“This work has made me a lot more aware of what students go through,” said Ferriere, who stocks shelves, checks people in, does outreach, and plans events for The SHOP.

“My involvement has made me feel more part of the community here at Rowan,” Ferriere said. “I definitely think students are happy and proud that we have The SHOP. I’ve met some amazing people through this work…people who really care about what they do.”

Adopt A Family

Noelle Garcia was boxed in. Literally.

As coordinator of this year’s Adopt A Family, a longstanding Rowan tradition, Garcia kept track of bag and box loads full of everything a family would need to have a traditional Thanksgiving dinner.

“It’s a lot of mashed potatoes, stuffing and rice,” Garcia said with a smile as she surveyed Room 144 of the Chamberlain Student Center, which was brimming with boxes of nonperishables donated by the Rowan community.

Altogether, Adopt A Family provided food items, plus gift cards for turkeys and fresh desserts, to 165 area families.

“We had about 75 different departments, teams, clubs and organizations support Adopt A Family this year,” said Garcia, a graduate assistant in the Office of Volunteerism & Community Engagement who is pursuing her master’s degree in counseling in educational settings.

To deliver the meals to families, the Office of Volunteerism & Community Engagement partnered with the Boys and Girls Clubs of Gloucester County, New Jersey’s Division of Child Protection and Permanency, and Volunteers of America family shelters.

Extra food items were donated to The SHOP to assist students.

“Celebrating the holidays,” Garcia said simply, “can be more meaningful when we pay it forward.”

West Campus Farm

Farming isn’t just in Meena Young’s blood. It’s in her soul.

“Three of my four grandparents grew up on farms,” the senior biological sciences major said. “The first day I worked, I was taking soil and putting it into a gardening cup. At first, it didn’t seem like the plants were growing and then, all of a sudden, they exploded.”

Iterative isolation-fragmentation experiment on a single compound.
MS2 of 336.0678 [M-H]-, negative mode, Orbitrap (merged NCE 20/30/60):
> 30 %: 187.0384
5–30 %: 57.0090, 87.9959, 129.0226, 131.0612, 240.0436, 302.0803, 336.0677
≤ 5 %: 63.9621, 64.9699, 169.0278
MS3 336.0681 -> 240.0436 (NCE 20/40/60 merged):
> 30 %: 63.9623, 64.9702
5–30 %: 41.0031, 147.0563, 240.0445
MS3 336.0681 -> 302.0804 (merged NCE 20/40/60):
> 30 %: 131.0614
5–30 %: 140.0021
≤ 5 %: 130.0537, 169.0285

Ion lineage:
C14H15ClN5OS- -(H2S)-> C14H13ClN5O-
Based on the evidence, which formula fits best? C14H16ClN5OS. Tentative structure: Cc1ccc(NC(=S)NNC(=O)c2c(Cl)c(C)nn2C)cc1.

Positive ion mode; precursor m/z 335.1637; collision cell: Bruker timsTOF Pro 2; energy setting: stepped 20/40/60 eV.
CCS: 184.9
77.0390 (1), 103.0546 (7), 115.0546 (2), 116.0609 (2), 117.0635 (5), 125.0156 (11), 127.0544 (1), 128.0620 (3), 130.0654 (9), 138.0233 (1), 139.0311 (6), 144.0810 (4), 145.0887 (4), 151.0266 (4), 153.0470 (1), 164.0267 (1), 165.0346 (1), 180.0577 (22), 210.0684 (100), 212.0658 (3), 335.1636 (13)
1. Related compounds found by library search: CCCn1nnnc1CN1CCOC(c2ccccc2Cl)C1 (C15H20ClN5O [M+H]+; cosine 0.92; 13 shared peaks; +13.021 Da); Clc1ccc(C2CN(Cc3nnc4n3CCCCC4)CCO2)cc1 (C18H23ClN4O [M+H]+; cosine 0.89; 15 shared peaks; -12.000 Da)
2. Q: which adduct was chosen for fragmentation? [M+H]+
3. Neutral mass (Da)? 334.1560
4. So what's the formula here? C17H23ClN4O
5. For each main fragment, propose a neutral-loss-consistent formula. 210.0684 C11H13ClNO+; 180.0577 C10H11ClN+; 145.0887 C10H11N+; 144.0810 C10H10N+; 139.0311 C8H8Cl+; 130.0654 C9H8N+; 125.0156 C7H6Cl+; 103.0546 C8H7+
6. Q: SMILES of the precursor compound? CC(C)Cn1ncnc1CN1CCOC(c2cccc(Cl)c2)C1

Young is one of 11 students who, from April through November, worked on Rowan’s West Campus Farm alongside Rowan President Ali A. Houshmand and employee volunteers.

Altogether, more than 1,000 plants—17 varieties of fruits and vegetables—at the farm yielded nearly 11,000 pounds of produce. Students planted, tended, and handpicked the produce, which they then delivered to community organizations, including the Boys and Girls Club of Gloucester County, Fresh For All, The SHOP, and the Samaritan Center of Glassboro.

“It’s a full circle experience,” said Young. “The first time we delivered the produce there was a real sense of pride. We saw where our efforts were going.”

Hot peppers grown at the farm, totaling more than 2,000 pounds, were saved to make Houshmand’s Hazardous Hot Sauce. Sales of the hot sauce, made from Houshmand’s own recipe, benefits Rowan’s Student Emergency Scholarship Fund.

That’s a source of pride, too, Young said.

“The more I get involved at Rowan, the more I love it even more,” said Young, who plans to join the Peace Corps. “Before I got involved, I didn’t realize the many different ways that the University gives back.”

Fresh for All

A line of 40 cars snaked around the parking lot near Coach Richard Wackar Stadium. Clicker counter in hand, Breanna Bryant was ready to assist. So were about 25 community volunteers—the majority of them Rowan students, faculty and staff—who braved the cold on a recent Friday morning to distribute fruits and vegetables to community members through Fresh For All, an initiative spearheaded by Philabundance.

Bryant, a junior sports communication and media major and first-year student coordinator of Fresh For All, greeted each vehicle in Parking Lot D off Carpenter Street and tallied up how many families needed produce. Volunteers then packed each car with the day’s offerings, which included, among other items, carrots, squash, bananas, onions, sweet potatoes, fresh green beans, and salad.

On average, about 160 community members use Fresh for All each week, according to Bryant. Some weeks, nearly 200 people have come by, she said.

“We see a lot of the same people every week,” Bryant said. “Students come as well. People pick up food not only for their families, but, also, for their parents and neighbors.”

The produce is distributed each Friday from 10-11 a.m. at no cost. Fresh for All is open to everyone. Identification is not required, but community members should bring their own bags or boxes.

Last year, Coach Kim Wilson’s Rowan softball team volunteered for the first time at Fresh for All. Bryant, who plays third base, has returned every Friday. Each week, as many as a half-dozen players work at Fresh For All alongside additional student and community volunteers, she said.

“Coach Wilson told us, ‘It’s our job to be here,’” Bryant said. “I love it. It reminds me how blessed we are.”